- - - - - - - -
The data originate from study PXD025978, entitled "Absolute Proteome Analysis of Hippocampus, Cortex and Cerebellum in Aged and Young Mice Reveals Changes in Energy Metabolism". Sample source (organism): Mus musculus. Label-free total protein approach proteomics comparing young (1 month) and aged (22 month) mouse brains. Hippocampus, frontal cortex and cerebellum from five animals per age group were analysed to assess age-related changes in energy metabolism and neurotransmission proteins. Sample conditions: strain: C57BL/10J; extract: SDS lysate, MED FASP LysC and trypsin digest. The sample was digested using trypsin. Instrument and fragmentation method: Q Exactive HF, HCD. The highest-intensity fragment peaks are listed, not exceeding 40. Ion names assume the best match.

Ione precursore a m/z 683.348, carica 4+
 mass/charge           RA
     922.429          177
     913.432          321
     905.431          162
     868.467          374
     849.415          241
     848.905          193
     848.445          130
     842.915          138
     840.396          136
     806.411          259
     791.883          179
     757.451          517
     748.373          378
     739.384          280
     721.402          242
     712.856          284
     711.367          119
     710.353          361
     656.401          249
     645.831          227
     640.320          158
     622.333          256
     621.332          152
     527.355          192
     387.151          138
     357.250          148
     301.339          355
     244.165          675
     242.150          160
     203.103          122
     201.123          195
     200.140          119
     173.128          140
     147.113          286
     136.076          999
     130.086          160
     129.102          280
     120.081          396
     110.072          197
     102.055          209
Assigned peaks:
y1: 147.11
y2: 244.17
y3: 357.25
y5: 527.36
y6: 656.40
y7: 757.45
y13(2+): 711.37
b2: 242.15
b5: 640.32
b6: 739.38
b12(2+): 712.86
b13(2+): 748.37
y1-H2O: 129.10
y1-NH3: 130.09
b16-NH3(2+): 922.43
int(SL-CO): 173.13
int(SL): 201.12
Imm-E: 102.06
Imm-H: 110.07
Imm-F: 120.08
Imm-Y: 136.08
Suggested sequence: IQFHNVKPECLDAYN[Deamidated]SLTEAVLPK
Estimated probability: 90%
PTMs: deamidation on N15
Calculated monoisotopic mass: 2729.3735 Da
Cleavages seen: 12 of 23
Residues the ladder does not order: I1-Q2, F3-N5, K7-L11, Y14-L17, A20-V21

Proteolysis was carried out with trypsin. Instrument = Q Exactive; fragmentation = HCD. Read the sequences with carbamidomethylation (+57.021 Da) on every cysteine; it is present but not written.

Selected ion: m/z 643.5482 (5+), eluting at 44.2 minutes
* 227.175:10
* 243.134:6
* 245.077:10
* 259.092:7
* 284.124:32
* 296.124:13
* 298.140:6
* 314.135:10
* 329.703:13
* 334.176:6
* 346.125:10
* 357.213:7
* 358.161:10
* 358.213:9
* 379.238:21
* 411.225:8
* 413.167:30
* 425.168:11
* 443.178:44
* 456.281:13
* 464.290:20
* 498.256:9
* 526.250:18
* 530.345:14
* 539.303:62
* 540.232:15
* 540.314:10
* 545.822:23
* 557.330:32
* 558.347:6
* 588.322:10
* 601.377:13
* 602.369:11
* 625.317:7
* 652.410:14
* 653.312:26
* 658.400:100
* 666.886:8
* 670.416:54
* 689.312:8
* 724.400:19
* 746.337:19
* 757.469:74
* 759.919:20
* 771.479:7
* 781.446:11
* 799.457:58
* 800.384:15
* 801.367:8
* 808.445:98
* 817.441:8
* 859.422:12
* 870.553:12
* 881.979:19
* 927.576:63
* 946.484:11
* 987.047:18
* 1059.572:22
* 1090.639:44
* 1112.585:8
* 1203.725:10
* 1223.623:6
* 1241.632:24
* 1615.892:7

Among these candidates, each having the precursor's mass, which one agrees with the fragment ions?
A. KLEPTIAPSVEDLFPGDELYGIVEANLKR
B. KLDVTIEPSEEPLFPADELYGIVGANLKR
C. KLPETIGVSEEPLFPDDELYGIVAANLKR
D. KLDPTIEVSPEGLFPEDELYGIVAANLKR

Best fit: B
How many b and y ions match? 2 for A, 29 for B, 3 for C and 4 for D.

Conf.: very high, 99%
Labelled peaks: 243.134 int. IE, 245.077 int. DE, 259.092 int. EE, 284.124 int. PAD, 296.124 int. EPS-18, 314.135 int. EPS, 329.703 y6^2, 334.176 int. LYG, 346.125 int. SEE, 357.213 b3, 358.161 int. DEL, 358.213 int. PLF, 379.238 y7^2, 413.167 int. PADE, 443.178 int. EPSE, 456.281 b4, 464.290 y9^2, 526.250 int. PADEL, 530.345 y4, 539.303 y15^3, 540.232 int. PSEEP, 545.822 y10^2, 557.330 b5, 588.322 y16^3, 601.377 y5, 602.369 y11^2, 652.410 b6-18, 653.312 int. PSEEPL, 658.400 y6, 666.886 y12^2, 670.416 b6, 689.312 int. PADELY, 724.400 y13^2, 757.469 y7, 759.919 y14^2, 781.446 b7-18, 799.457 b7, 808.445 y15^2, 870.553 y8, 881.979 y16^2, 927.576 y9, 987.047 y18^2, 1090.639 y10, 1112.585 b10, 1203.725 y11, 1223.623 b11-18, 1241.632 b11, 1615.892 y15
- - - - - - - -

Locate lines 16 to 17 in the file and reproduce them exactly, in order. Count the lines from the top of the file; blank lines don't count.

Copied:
     748.373          378
     739.384          280